National Year of Reading- September- Grow

opening flower It’s almost September- time to chat about the National Year of Reading theme for the month, Grow. 

The love2read blog talks about the many options within this theme! Personal growth, self -help,  health & well being, pregnancy, parenting, growth industries, career changes, weight loss (if you’ve been baking cakes and ‘growing’) the environment, sustainablilty and gardening.

Here at Nowra Library our 3rd Wednesday Book Club is reading texts from the current HSC syllabus. We figure kids grow, and we’d like to see what they’re studying for the HSC later this year. Texts under study include English classics like Wuthering Heights, Great Expectations, Pride & Prejudice and Jane Eyre and modern classics like  Catch-22, Dune and Brave New World. Poets Emily Dickinson, Silvia Plath and John Keats, as well the Shakespeare, are all present, as are Australian authors Peter Carey and Tim Winton.

We’re looking forward to seeing how our book club members like walking in the shoes of our HSC students this month : )

Happy reading (and growing!) everyone!

3rd Wednesday Book Club- July- Discover

The National Year of Reading theme for July was Discover, and our book club members did some fantastic literary discovering of their own in celebration. From the history of London’s underground  to the Mayan calendar to what really happened with the second gunman on the grassy knoll, we read a wide range of ‘discovery’ books as well as many that  had absolutely nothing at all to do with the theme! As always, it’s an eclectic mix, and we love it!

July reads:

Stop What You’re Doing and Read This  – a celebration of reading by various authors, including Zadie Smith, Tim parks, Michael Rosen and Jeanette Winterson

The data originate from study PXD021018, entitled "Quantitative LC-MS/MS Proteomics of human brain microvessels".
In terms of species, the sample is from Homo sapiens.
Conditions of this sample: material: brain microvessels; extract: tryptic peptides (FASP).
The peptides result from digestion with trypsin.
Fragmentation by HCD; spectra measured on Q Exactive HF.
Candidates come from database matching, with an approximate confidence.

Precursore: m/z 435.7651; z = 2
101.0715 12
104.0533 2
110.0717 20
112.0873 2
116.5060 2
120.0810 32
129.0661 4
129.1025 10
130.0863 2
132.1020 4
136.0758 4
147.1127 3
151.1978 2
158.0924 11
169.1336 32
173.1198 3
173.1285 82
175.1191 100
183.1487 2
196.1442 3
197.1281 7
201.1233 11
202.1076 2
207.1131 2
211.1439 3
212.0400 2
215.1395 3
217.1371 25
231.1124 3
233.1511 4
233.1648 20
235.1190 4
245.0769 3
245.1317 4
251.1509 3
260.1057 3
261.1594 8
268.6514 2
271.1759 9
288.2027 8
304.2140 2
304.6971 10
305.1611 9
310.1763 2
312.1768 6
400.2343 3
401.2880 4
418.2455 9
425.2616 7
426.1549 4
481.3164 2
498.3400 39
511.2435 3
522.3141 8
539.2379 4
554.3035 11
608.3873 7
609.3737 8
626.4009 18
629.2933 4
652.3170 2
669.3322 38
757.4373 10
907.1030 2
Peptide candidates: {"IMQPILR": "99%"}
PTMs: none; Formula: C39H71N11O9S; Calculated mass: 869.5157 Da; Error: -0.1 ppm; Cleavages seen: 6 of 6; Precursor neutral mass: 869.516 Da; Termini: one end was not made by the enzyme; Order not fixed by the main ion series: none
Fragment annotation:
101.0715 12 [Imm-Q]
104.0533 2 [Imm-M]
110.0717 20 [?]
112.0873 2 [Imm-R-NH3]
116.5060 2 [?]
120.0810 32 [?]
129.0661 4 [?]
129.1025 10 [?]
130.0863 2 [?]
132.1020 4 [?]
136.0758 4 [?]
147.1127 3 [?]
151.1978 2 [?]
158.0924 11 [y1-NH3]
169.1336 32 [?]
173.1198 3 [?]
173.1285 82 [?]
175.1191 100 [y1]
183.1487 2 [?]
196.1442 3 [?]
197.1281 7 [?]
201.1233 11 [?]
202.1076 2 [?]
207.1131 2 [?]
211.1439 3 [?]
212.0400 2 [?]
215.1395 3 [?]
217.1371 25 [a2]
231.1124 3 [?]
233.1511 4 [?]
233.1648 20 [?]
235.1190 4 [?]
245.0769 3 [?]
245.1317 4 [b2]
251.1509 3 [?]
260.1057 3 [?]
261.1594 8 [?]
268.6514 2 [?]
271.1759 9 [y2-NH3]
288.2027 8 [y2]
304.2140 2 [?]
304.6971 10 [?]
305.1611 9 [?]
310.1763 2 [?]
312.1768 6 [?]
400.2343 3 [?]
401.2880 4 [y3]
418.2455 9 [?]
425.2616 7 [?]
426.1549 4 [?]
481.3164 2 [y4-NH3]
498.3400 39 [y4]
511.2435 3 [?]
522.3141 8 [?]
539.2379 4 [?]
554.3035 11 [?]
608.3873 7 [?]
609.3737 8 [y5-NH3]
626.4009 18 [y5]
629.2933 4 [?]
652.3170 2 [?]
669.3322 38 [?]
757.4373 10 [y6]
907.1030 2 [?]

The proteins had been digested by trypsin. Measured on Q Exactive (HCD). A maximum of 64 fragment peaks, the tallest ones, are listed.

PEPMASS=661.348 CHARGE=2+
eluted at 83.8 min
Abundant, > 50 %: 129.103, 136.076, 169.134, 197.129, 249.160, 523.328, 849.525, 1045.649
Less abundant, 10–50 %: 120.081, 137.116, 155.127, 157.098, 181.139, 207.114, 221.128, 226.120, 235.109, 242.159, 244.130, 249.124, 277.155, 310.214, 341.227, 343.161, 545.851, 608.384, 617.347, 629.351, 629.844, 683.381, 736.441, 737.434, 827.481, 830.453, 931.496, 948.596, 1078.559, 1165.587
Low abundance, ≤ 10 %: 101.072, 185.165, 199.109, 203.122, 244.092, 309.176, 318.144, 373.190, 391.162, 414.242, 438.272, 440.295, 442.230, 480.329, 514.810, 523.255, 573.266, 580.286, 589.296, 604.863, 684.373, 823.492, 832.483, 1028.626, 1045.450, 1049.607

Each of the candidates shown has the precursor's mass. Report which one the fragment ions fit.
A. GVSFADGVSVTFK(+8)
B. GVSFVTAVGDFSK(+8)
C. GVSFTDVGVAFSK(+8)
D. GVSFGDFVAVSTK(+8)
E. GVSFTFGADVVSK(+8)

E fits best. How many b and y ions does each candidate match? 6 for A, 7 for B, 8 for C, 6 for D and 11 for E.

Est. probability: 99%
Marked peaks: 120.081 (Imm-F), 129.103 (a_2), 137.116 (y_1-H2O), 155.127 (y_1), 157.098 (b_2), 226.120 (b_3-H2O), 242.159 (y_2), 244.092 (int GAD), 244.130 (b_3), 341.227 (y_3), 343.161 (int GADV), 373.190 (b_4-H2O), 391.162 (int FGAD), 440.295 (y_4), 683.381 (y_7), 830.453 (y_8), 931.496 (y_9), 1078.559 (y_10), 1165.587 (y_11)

Five Bells by Gail Jones
The River Wife by Heather Rose
The Hours by Michael Cunningham
The Other Hand by Chris Cleave
Kingdom of Strangers by Zoe Ferraris
Handwriting by Michael Ondaatje
London Under by Peter Ackroyd
A Short History of Tractors in Ukrainian by Marina Lewycka
The 2012 Story by John Major Jenkins
11.22.63 by Stephen King
Oswald’s Tale by Norman Mailer
The Troubled Man by Henning Mankel
The Remnants by John Hughes
Verdi and/or Wagner by Peter Conrad
Grand Days by Frank Moorhouse
Never Apologise, Never Explain by James Craig
Season of Content by Jackie French
Carnival of the Dead by David Hewson
March by Geraldine Brookes
Bitter Greens by Kate Forsyth

Most talked about reads:

The 2012 Story by John Major Jenkins – ‘This is a comprehensive and detailed look at the Mayan culture, history and calendar that has spawned  the ‘End of the World’ scenario on 21 December 2012. It’s very scientific and no stone is left unturned. It’s not an ‘easy’ read, but nonetheless informative, eye opening and myth dispensing. Jump to Chapter 9 and read to the end. The true ‘prophecy’ will blow you away!’ (Elaine)